Answering the Call: Nurse Offers Compassionate Counselling at Clinic for Teens
Koidu Government Hospital’s adolescent and youth-friendly services clinic provides care beyond medical for young adults in Sierra Leone
Posted on May 17, 2021
Phebian Sondufu-Sowa’s shift at Koidu Government Hospital (KGH)—the only hospital in Kono District, Sierra Leone—technically ends at five o’clock. But on any given day, at any given time, she’s on call, ready for her phone to ring with a patient on the line.
“Sometimes, I’m here until eight or nine at night,” Sondufu-Sowa said. “Then, sometimes as soon as I reach home, a patient will call me, saying ‘Ma, I’m not feeling bright.’ And I have to rush back.”
Sondufu-Sowa occupies a singular role at the Partners In Health-supported hospital. As the nurse managing its adolescent and youth-friendly services (AYFS) clinic, she is often the only person young adult patients truly trust—not only at KGH, but in their lives as a whole. Usually, the phoning patient isn’t facing a physical crisis that any clinician could handle; more often, they’re in need of a sounding board, or a shoulder to cry on.
Since PIH and hospital staff established the clinic in May 2020, Sondufu-Sowa has spent her days providing medical care for 10- to 24-year-old patients’ most intimate health needs, and emotional support through their most pressing challenges—around relationships, school, poverty, and planning for the future.
Sierra Leone has one of the highest maternal mortality rates in the world—women face a 1 in 20 lifetime risk of dying in pregnancy or childbirth—and, relatedly, some of the world’s highest rates of teenage pregnancy, HIV, school dropout, and sexual- and gender-based violence. Specialized, comprehensive care for reproductive health and psychosocial wellbeing is essential—especially in Kono, one of the poorest regions of the country.
AYFS services are wide-ranging—from family planning, prenatal care, and care for sexually transmitted infections, to nutrition education, career planning, and counselling around healthy relationships. Supported in part through the “No Woman or Girl Left Behind” project with funding from Global Affairs Canada, the clinic also serves as an access point for young people who need other hospital services, such as the mental health unit or PIH’s social support program.
Many patients—the vast majority of them young women—arrive at the clinic hesitantly, without much practice vocalizing their experiences around seemingly taboo, and unjustly gendered, topics such as sexual health, birth control, and intimate partner abuse. Nor do they want to be seen by any older relatives or neighbours.
The clinic—a small room attached to KGH’s maternity ward—was constructed with a separate entrance and waiting area to promote patient privacy. But patients’ comfort truly relies on Sondufu-Sowa.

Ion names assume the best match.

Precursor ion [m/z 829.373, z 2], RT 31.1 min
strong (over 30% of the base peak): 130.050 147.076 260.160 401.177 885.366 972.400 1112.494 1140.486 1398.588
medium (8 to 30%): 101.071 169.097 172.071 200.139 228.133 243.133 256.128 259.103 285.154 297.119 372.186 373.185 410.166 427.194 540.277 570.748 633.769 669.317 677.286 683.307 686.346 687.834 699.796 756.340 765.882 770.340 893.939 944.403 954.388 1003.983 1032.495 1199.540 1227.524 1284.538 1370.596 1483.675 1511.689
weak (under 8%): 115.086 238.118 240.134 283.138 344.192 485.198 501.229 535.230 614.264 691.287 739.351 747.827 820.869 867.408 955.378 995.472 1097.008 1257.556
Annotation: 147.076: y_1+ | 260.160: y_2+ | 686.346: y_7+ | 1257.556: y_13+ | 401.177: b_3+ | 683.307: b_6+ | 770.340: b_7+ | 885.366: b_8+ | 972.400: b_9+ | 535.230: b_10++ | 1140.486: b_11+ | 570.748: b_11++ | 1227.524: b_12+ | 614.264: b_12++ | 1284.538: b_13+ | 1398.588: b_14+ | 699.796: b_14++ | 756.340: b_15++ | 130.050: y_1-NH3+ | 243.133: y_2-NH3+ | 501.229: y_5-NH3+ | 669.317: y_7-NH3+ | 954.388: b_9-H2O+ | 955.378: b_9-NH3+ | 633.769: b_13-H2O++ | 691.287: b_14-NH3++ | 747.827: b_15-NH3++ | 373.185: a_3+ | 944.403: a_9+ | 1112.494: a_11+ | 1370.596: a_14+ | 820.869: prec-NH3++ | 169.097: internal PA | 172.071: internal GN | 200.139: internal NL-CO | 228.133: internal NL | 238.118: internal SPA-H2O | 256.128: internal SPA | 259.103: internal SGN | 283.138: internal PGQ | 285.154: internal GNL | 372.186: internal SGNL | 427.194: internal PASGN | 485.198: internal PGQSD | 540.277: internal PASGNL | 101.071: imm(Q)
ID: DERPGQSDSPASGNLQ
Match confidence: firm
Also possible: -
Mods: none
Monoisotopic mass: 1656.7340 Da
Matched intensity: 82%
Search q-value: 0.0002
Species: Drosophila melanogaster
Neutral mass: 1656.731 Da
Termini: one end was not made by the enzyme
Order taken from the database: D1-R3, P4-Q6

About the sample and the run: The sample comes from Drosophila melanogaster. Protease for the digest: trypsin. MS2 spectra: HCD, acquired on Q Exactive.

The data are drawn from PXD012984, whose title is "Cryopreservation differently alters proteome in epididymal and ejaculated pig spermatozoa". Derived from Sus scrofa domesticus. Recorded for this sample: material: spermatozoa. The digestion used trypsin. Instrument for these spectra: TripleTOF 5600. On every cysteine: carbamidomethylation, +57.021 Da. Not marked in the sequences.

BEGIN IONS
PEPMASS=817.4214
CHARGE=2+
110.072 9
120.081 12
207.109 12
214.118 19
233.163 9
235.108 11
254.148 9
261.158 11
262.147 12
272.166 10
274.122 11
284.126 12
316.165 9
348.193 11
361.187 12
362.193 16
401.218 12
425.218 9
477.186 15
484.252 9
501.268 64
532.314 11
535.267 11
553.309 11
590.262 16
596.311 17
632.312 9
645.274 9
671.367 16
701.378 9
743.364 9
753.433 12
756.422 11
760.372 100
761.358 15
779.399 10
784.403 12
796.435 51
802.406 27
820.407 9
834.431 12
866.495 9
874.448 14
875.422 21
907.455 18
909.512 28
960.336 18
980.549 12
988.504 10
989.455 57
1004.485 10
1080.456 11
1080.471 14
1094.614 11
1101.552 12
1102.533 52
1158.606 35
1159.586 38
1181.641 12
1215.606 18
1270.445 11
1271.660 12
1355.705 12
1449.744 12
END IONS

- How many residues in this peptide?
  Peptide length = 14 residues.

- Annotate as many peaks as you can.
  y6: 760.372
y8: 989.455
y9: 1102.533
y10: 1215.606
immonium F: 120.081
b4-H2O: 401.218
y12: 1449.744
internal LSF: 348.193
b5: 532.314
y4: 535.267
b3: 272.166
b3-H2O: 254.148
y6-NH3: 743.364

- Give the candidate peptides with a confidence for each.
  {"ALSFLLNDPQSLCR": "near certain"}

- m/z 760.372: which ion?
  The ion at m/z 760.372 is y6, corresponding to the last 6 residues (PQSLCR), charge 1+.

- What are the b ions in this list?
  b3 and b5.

Her overarching tactic is meeting patients where they are—even when that entails a late night phone call and clinic visit.
“Some are really, really nervous when they come in. I want to take nerves away, so I counsel them, encourage them, ask how they are doing. I’ll be at home, they will call me and say, ‘I’m coming to the clinic,’ and then we sit here and talk, talk, talk,” Sondufu-Sowa said. “And then, they are free. They’ve opened up.”
A Purpose to Fulfill
During those conversations, Sondufu-Sowa isn’t afraid to challenge her patients—to expand their ideas of what is possible for themselves and their futures. She advocates for family planning; encourages every patient to remain in school and strive to attend university; and consistently tells her female patients to bring their male partners on their next visit, in order to expand the clinic’s reach and in the spirit of normalizing sexual health as a shared responsibility.
“You have a purpose to fulfill,” is her common refrain with patients. “You have good things to offer to fulfill the world. Don’t stop here. Go further.”
Her advice is considered radical by many patients, and is sometimes hard to embrace when living in a patriarchal context in which parents or elder relatives commonly forbid family planning; limited money to pay school fees is often reserved for sons; and many women’s only feasible pathway to basic survival is—somewhat ironically, given the persistent dangers of giving birth within a weak health system—through pregnancy and marriage. Ultimately, Sondufu-Sowa’s goal is to let her patients be in charge of their own health and life decisions—by withholding judgment, and keeping them talking and visiting the clinic.
“I recently had a 15-year-old come in for family planning, and then a few months later, she called me to meet at the clinic at night to tell me, ‘I want to remove my implant. I want to get pregnant because I don’t want my boyfriend to get married to another.’ I talked to her, prepared food for her, tried to explain her other options,” Sondufu-Sowa recalled.
But the patient’s decision was final; and Sondufu-Sowa respected her wishes.
“So,” she continued, “the next week we removed the implant. And I told her that if she got pregnant, she should come to AYFS. And she was happy.”
Offering this kind of nonjudgmental care comes naturally to Sondufu-Sowa, who decided on nursing as a career during her own adolescence.